Americans everywhere watched in horror Tuesday as broadcast outlets replayed the suicide missions carried out against the twin towers of the World Trade Center and the Pentagon.

No one yet knows the scope of the loss of life caused when the hijacked jetliners crashed into each of the towers, the Pentagon and into a Pennsylvania field, but the final tally is sure to be staggering. The Japanese attack on Pearl Harbor — a military attack on a military base — killed about 2,400 Americans. Tuesday’s death toll might surpass that many times over.

The as yet unnamed groups responsible for these acts of war assumed such horrific tactics would be enough to persuade American officials to change their policies. After all, they have seen a lack of real resolve in the past. They sensed a weakness in the world’s remaining super power that they thought they could exploit for their own egotistical gain. By killing thousands of Americans, they thought they could fragment popular opinion and possibly even change the course of America’s strategy.

Those who hoped that would be the result of Tuesday’s carnage are wrong.

Failing to learn from history can lead to repeating mistakes. Others in America’s past sought to take advantage of a society where diverse ideas are openly expressed. They hoped to drive a wedge between U.S. leaders and they people. They always failed.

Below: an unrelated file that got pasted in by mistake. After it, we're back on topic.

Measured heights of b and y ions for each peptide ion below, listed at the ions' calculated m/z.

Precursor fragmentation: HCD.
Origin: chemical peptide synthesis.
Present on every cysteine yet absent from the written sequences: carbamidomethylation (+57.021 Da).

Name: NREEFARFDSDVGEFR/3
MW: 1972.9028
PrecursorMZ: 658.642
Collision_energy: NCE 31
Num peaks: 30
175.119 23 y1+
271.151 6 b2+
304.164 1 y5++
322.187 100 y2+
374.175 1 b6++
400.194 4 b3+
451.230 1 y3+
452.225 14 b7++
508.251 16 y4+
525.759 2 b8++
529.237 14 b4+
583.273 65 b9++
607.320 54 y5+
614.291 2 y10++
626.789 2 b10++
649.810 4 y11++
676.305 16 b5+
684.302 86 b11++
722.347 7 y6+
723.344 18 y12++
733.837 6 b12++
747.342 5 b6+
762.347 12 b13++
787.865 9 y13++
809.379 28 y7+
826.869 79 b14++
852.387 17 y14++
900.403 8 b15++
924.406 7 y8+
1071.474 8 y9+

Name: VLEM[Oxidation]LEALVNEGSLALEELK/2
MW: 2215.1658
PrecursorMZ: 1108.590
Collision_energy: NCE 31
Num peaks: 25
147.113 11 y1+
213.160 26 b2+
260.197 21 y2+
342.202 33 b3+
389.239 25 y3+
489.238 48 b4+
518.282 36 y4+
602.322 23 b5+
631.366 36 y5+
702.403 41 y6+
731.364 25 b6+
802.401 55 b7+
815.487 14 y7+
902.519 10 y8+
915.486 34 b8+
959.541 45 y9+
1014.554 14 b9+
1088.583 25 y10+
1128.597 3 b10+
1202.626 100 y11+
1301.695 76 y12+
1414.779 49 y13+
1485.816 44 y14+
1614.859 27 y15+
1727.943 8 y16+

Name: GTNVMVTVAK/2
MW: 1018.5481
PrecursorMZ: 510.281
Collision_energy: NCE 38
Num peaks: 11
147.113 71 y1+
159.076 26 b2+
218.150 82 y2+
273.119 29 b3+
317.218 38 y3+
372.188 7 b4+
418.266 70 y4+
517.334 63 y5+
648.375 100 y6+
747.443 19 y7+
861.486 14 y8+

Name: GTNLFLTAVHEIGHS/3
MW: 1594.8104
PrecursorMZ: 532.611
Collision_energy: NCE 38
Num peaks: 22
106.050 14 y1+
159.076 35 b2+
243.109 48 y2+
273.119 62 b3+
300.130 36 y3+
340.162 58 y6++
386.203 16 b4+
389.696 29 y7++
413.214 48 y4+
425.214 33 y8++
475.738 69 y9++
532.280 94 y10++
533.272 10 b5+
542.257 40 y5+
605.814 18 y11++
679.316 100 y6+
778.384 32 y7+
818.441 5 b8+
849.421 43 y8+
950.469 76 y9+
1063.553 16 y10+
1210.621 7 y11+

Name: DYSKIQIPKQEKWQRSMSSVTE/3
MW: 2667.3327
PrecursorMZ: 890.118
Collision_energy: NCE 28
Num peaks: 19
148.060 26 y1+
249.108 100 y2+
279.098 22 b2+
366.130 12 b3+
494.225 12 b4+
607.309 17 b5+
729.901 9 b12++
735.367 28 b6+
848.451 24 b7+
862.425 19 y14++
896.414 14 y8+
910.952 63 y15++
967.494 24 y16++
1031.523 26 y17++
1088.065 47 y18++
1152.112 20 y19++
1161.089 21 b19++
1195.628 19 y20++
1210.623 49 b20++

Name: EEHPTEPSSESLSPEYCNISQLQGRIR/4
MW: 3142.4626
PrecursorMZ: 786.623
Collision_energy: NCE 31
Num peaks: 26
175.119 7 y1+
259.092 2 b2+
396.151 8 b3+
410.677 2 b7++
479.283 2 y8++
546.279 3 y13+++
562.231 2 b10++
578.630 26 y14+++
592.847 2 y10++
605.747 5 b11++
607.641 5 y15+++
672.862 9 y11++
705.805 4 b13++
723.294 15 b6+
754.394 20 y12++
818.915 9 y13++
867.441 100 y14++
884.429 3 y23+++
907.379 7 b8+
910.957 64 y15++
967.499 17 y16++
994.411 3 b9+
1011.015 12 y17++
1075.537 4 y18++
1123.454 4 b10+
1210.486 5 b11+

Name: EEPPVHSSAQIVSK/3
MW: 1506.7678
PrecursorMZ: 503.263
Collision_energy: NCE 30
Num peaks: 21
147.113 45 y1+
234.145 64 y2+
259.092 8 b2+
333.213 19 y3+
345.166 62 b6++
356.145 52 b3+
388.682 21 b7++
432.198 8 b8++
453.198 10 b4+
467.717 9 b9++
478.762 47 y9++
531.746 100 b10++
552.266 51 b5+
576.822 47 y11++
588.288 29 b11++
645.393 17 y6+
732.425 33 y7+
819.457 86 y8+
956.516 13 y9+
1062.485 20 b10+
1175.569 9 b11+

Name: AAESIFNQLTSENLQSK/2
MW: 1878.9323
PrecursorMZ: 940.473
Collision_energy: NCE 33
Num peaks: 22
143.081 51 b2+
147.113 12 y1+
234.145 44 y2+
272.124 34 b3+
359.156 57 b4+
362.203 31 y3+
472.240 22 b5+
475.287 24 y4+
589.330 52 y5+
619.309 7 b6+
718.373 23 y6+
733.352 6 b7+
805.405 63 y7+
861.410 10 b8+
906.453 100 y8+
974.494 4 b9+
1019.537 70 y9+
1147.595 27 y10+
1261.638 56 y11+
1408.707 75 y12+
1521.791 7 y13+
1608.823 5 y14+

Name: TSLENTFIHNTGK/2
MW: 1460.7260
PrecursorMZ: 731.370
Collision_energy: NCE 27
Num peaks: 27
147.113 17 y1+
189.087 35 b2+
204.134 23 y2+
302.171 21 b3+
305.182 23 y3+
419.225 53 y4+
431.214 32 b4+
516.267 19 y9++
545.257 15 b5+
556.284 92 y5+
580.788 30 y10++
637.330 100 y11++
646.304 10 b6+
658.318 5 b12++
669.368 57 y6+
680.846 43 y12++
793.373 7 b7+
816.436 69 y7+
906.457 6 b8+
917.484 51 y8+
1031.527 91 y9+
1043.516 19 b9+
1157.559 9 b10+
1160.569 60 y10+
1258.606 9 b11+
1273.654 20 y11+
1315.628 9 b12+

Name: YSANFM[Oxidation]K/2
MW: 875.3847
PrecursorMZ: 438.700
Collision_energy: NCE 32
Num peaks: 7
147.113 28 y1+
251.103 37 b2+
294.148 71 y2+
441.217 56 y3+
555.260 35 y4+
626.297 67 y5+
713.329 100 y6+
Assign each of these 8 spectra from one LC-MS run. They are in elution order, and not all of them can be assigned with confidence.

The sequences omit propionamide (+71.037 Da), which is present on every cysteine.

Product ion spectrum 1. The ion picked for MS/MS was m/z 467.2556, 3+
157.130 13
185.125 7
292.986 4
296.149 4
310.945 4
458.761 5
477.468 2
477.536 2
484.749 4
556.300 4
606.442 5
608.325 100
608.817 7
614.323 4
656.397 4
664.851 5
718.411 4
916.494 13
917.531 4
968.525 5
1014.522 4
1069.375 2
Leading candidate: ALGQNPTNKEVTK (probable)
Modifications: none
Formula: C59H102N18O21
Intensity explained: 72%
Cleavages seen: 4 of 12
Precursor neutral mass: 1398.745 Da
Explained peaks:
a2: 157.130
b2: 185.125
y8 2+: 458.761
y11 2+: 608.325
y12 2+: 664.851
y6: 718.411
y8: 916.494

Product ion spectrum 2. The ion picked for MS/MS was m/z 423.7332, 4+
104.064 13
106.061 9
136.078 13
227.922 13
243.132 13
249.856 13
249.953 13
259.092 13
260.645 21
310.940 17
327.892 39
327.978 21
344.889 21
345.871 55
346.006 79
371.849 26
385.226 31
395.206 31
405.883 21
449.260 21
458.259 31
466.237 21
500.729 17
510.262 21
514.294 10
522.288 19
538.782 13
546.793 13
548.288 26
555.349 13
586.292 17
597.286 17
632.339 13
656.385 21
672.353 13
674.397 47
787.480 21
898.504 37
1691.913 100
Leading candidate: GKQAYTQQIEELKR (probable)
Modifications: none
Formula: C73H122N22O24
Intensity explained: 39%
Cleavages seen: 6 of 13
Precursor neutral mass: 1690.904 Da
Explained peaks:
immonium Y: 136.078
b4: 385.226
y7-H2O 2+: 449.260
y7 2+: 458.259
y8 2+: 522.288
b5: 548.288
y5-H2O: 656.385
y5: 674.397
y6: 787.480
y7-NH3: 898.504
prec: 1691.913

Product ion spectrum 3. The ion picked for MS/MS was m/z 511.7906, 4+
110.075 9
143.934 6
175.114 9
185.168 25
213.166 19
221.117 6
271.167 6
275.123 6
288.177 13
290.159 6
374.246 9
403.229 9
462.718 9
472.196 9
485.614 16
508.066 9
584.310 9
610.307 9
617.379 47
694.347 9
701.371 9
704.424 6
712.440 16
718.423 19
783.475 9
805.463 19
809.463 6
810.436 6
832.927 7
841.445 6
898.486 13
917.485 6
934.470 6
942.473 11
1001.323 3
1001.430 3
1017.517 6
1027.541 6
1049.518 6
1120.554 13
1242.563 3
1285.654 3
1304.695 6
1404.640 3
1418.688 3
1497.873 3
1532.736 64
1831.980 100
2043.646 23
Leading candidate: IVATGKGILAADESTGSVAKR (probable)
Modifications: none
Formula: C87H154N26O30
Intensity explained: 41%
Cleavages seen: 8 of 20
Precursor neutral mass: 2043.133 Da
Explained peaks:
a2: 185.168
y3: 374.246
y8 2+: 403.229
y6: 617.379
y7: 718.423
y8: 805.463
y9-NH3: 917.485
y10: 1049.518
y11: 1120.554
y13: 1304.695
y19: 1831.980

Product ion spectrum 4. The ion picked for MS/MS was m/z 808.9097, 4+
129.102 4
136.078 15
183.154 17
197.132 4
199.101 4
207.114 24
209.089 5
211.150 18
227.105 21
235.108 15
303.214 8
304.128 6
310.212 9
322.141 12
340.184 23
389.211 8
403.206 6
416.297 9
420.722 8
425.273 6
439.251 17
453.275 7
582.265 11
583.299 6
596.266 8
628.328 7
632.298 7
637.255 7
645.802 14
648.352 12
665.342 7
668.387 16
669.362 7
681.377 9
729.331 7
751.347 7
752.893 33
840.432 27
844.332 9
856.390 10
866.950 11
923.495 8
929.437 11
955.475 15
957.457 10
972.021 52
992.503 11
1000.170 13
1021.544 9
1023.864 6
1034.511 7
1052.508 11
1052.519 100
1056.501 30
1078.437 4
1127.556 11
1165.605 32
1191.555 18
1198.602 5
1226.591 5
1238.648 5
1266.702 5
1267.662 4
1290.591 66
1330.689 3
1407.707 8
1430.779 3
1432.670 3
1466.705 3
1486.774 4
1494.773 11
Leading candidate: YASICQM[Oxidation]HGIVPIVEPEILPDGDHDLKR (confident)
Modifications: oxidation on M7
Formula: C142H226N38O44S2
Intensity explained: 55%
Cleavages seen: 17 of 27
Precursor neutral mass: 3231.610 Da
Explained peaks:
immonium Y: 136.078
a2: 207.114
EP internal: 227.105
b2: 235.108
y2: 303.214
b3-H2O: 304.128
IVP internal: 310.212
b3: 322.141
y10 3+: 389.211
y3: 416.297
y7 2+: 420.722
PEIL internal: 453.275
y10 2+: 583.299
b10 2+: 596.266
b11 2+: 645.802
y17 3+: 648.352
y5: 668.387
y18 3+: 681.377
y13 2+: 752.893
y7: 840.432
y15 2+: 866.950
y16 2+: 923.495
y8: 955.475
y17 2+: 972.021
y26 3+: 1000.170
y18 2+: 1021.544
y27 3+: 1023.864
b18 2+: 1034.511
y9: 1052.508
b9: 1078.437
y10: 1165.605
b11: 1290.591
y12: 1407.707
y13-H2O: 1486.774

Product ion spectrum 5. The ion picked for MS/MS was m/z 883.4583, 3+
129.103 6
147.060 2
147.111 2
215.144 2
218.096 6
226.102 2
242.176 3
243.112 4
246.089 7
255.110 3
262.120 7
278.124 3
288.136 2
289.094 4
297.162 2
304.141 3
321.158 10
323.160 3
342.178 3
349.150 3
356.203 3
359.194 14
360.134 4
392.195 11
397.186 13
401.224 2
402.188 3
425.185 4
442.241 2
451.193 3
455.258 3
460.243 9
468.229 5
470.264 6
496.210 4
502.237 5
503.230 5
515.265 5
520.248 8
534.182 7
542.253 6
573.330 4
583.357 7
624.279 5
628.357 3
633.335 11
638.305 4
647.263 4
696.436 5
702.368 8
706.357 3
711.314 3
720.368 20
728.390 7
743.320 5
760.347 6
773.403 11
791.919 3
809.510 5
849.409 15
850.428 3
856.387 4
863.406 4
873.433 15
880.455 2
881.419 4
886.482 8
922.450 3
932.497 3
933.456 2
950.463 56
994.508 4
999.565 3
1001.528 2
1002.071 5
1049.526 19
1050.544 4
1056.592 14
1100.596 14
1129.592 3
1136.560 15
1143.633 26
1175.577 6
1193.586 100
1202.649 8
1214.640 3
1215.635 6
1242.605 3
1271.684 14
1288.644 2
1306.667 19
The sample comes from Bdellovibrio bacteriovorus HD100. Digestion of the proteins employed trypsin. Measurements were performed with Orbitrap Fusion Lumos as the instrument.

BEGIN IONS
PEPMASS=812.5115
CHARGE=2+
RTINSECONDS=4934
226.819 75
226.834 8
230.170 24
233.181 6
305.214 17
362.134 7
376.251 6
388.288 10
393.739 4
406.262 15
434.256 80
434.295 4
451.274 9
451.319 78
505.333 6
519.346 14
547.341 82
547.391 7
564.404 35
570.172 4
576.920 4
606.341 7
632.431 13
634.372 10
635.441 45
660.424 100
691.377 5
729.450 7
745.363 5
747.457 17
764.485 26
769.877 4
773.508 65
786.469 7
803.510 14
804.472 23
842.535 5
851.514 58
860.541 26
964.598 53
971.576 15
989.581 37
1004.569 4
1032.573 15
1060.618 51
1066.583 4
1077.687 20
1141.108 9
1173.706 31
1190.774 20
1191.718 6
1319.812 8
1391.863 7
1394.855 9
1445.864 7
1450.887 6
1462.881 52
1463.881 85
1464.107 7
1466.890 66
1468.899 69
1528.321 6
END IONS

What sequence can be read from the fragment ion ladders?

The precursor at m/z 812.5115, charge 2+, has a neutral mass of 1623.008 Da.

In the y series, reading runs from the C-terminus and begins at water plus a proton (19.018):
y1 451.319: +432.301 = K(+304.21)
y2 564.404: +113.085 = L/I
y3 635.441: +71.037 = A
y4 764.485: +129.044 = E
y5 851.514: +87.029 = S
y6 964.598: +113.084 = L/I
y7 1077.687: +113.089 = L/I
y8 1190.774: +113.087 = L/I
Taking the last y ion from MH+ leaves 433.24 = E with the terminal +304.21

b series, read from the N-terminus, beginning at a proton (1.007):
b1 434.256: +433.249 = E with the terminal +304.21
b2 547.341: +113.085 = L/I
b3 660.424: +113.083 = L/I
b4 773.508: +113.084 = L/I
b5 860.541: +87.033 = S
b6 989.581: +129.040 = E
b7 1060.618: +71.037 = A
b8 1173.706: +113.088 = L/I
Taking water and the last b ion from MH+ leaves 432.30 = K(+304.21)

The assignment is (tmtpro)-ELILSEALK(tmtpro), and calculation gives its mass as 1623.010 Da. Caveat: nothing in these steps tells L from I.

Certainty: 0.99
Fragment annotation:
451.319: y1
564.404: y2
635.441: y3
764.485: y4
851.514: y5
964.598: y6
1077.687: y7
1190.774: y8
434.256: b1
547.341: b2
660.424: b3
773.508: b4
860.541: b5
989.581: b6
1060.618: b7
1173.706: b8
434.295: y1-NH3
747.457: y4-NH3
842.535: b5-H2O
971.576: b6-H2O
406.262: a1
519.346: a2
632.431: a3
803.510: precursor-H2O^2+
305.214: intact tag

Tuesday’s terrorist attacks on America united its people. There were spontaneous rallies on college campuses in support of the United States. When a call went out for blood donors, so many responded that shuttle buses had to be called in to take volunteers to other hospitals. Tens of thousands of dollars have been donated in the past 24 hours to the American Red Cross and The Salvation Army. Members of Congress, perhaps the most visible example of partisan elements in the nation, stood in unity on the steps of the Capitol to condemn Tuesday’s acts, pledge their support for retaliation and burst into a rendition of “God Bless America,”

The terrorists forgot one thing that they could have learned from history: Americans unite quickly when our way of life is threatened. We remember who we are, that we thrive in the most open and tolerant society this planet has ever known. We know that, despite our differences, we are Americans.

We remember who we are. We care for the injured. We mourn the dead. We rebuild what was lost, And we fight back.

Editor’s note: This editorial originally appeared Sept. 12, 2011, in the Commercial-News.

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